Cult status – the idiosyncratic portraits of Glyn Philpot
From the May 2022 issue of Apollo.
Glyn Philpot (1884–1937) was one of the most famous and highly paid portraitists of his age, widely regarded as the rightful heir to John Singer Sargent. When, in the early 1930s, he appeared to abandon his hitherto opulent and bravura method of painting for a pared-down modernism, some of his admirers were both surprised and dismayed; but he had in fact been an idiosyncratic and unpredictable artist from the outset. Alongside his paintings he made many fine sculptures that show the marked influence of Michelangelo and Rodin. He did some very stylish paintings of plants in the 1930s that were exhibited in the interior designer Syrie Maugham’s shop in Mayfair and created murals for Philip Sassoon at Port Lympne in Kent and Lord and Lady Melchett at Mulberry House in London. He was homosexual and a devout Roman Catholic convert who painted scenes from classical mythology and the Bible that are both unsettling and wholly original. In addition, his frequent choice of Black subjects to paint was very unusual for the period. He was at once inside society, commissioned to produce portraits and decorative schemes for its moneyed and glamorous members, and placed himself outside of it by creating works that celebrated Black lives and displayed a distinct queer sensibility.
Like his contemporary Ronald Firbank, who moved in some of the same circles and whose fiction similarly features society figures, saints, flowers, the theatre and Black and queer lives, Philpot has remained something of a cult. Although his paintings have begun to command high prices, ‘Glyn Philpot: Flesh and Spirit’ at Pallant House (14 May–23 October) is the first major exhibition of his work since the one at the National Portrait Gallery in 1984. It has been curated by Pallant House’s director, Simon Martin, who has also written the accompanying monograph. When, 20 years ago, Martin did his MA on Philpot, he looked specifically at two aspects of the artist’s work, queer subtexts and the representation of Black models, that now have considerable currency, and this makes a reappraisal seem timely. The vast majority of Philpot’s work remains in private hands, and Martin has managed to trace several paintings that were considered ‘lost’ at the time of the NPG exhibition, doing ‘a huge amount of family-tree research on the last-known owners and their descendants’. As a result, he says, the Pallant House show will include paintings that ‘haven’t been exhibited for a century’.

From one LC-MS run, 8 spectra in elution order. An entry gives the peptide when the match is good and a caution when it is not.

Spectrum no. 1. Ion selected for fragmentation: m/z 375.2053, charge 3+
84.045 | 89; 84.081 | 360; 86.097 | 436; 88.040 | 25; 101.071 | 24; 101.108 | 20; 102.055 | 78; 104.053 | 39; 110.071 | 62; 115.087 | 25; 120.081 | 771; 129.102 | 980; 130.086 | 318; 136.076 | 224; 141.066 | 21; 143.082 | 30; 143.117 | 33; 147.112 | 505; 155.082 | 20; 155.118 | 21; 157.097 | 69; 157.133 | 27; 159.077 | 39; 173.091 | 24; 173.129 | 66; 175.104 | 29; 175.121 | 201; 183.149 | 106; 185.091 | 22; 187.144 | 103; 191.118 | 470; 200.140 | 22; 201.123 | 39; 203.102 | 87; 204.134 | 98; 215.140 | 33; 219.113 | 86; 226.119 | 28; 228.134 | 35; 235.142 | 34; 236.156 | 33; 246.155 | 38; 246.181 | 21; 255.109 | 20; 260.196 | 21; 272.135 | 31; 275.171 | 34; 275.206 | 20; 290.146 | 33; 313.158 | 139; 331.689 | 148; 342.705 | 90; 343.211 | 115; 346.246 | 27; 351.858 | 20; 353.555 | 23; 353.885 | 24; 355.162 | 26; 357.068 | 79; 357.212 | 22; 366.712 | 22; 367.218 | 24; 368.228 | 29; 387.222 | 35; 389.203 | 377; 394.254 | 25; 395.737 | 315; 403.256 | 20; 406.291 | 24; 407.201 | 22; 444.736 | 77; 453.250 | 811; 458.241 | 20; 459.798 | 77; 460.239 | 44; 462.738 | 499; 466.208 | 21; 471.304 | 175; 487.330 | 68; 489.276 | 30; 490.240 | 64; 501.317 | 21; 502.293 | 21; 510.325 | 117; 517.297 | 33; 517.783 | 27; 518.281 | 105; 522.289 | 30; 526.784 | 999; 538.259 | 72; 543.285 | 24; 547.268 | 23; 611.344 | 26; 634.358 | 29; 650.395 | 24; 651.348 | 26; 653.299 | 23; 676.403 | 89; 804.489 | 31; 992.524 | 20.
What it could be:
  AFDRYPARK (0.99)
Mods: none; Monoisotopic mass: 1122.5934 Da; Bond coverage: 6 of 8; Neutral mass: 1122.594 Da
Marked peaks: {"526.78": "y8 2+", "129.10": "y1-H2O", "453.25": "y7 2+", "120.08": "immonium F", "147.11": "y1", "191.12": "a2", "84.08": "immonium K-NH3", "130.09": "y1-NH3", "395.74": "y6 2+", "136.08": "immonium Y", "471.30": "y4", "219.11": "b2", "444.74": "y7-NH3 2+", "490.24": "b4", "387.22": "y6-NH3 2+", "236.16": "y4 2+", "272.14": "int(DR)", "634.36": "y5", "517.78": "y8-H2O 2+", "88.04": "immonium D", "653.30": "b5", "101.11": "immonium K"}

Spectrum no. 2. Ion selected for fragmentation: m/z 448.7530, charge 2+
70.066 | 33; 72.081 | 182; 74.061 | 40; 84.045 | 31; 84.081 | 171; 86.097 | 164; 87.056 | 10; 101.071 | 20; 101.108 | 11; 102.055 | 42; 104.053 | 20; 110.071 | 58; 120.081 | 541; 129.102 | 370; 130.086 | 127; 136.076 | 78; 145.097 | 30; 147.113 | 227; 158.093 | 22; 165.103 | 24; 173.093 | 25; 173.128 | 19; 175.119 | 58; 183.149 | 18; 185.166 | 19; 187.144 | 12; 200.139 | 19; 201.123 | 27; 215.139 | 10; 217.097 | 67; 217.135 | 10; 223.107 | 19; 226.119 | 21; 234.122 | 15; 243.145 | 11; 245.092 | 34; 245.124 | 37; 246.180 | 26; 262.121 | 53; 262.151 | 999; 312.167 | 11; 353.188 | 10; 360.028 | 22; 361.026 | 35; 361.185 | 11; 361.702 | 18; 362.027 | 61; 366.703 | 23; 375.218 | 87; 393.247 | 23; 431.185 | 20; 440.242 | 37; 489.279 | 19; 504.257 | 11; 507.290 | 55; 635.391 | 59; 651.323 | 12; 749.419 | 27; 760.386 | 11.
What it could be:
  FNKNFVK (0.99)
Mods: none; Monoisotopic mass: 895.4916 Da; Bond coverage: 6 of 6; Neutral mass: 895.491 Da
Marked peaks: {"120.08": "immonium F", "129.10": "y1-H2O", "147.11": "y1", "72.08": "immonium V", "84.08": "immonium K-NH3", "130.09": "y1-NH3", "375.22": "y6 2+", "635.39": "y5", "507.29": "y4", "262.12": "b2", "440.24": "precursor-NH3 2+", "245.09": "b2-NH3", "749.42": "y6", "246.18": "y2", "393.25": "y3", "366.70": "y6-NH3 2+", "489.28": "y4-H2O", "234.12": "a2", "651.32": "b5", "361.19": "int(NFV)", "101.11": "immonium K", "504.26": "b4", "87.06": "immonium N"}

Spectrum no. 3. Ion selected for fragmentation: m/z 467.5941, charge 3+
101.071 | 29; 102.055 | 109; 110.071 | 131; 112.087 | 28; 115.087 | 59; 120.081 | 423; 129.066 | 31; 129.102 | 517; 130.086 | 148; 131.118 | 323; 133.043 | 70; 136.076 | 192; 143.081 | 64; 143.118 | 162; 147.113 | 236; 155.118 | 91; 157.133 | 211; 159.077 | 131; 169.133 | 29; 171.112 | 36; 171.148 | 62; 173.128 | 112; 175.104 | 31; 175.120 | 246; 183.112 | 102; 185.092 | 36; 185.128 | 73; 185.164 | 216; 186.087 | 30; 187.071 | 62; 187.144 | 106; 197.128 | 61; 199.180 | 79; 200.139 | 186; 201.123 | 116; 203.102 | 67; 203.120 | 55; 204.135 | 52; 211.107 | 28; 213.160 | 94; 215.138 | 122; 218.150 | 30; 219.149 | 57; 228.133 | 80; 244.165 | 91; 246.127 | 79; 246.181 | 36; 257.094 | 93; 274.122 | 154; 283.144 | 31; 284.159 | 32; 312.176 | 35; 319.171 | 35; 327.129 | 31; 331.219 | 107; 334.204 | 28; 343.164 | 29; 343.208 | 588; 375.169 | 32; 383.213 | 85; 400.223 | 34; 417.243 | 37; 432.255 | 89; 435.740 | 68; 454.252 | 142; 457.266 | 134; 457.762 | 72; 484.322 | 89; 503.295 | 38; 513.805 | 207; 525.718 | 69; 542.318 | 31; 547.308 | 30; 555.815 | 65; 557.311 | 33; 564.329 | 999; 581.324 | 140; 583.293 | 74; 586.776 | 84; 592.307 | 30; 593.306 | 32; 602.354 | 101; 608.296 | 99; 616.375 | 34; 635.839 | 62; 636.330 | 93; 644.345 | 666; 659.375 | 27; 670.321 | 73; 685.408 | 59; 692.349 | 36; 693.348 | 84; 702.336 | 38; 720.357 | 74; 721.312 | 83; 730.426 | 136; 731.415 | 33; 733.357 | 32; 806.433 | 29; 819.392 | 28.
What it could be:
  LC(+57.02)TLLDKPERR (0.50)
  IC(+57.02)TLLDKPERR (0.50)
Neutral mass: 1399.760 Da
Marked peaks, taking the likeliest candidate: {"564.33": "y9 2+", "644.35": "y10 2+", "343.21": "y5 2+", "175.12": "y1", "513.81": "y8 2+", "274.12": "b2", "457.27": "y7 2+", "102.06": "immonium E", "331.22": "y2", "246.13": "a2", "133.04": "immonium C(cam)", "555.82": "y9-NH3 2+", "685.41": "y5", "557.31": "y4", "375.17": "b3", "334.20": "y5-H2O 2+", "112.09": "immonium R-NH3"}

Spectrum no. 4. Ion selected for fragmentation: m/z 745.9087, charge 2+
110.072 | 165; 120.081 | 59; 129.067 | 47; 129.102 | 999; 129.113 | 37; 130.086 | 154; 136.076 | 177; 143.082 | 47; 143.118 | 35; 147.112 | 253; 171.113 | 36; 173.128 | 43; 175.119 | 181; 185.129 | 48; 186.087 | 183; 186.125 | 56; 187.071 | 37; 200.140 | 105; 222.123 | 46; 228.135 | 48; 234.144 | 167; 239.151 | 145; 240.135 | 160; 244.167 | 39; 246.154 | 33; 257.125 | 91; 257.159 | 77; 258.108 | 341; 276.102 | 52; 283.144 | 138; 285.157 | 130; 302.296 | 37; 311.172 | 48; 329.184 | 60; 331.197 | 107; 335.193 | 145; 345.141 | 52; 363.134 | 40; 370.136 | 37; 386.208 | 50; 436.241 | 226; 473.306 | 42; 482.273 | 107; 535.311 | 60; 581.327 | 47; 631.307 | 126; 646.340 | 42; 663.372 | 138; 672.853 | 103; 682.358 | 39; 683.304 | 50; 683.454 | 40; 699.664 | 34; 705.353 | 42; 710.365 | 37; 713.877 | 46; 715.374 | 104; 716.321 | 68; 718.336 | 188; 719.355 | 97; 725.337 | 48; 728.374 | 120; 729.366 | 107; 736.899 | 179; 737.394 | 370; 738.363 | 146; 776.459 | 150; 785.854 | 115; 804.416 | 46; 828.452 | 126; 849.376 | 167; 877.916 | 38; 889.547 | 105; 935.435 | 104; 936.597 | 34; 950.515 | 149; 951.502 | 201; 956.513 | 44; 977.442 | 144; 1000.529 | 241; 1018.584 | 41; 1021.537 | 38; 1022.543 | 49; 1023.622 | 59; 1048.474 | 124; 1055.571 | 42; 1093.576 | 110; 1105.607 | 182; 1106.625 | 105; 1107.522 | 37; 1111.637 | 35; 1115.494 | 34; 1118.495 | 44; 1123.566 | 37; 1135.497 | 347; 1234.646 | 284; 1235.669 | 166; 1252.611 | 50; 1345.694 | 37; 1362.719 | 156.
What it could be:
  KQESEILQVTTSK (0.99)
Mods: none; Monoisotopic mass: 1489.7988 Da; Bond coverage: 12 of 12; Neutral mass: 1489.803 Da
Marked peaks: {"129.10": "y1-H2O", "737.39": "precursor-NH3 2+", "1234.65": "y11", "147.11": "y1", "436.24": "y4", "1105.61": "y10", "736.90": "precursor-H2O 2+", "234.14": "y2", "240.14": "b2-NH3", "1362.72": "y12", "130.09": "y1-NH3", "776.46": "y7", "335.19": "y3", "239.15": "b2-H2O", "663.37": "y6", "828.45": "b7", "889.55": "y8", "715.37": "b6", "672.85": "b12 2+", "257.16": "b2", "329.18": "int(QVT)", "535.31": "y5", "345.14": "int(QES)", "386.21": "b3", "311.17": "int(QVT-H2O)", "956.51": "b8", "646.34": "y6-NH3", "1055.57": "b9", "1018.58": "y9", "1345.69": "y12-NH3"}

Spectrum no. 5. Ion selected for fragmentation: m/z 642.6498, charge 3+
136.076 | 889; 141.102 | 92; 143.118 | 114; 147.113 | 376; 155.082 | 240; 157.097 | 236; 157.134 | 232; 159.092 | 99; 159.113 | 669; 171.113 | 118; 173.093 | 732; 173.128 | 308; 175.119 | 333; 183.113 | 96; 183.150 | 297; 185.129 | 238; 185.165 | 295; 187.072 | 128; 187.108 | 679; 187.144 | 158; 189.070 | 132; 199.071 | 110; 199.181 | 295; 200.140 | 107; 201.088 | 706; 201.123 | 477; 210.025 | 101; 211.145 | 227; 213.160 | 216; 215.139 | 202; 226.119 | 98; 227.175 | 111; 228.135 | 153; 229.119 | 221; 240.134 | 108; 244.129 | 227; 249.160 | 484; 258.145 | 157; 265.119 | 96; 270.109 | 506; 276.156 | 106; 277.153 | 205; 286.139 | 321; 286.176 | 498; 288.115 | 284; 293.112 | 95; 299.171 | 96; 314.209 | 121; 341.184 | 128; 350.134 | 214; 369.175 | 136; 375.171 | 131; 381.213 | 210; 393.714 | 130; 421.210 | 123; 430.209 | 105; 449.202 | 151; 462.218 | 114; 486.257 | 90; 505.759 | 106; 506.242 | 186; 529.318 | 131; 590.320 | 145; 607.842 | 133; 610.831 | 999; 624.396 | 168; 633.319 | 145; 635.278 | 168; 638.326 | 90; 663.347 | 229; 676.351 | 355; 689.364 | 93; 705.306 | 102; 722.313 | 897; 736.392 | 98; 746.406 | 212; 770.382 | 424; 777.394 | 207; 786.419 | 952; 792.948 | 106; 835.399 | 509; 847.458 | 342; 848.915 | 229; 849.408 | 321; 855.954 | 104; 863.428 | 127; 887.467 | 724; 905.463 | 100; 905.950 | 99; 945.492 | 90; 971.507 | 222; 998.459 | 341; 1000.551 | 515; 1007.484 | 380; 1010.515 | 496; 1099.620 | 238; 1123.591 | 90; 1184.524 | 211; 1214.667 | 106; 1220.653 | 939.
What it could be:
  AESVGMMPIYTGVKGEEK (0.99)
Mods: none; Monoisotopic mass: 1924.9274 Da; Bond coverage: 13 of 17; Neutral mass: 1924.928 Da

Martin suggests that Manuelito, the Circus Boy marked Philpot’s ‘arrival on to the national and international stage’ when, in 1910, it was exhibited at both the Modern Society of Portrait Painters and the Venice Biennale. The painting certainly exemplifies what would become a notable aspect of Philpot’s work. The subject is richly caparisoned in a traje de luces costume, and takes up the traditional bullfighter’s pose, hand on hip, looking back over his shoulder towards the viewer. The background, however, is not an arena but a plain dark cloth casually draped over what appears to be a theatre flat, and the painting’s title tells us that this is not a real torero but merely a boy posing as one. Artifice and dressing up would become Philpot’s hallmarks as an artist, partly because he loved the theatre, opera and ballet. Throughout his career he painted performers in the roles he had seen them in on stage, including Nijinsky, Tamara Karsavina, Paul Robeson and Glen Byam Shaw. He was also fascinated by those anonymous players whose names would never appear in lights, such as the line of silvered chorus boys stepping on to the stage in Caprice: The Moon-Dance (1908), or the group of weary young performers taking a well-earned break in The Resting Acrobats (1924). A sense of theatre extends to paintings not directly related to the performing arts, and it seems possible that the many evenings Philpot spent in the stalls taught him how to make dramatic compositions on canvas. A Street Accident (1925), for example, seems less like a real event than something taking place on stage, with the players carefully blocked and lit and the narrow vertical slice of building behind them giving the impression of a painted backdrop. Similarly in Entrance to the Tagada (1931), the Black doorman who is letting customers into the fashionable Parisian nightclub is dressed like a ringmaster in a scarlet frock coat and white top hat and looks as if he is drawing aside the flap of a circus tent.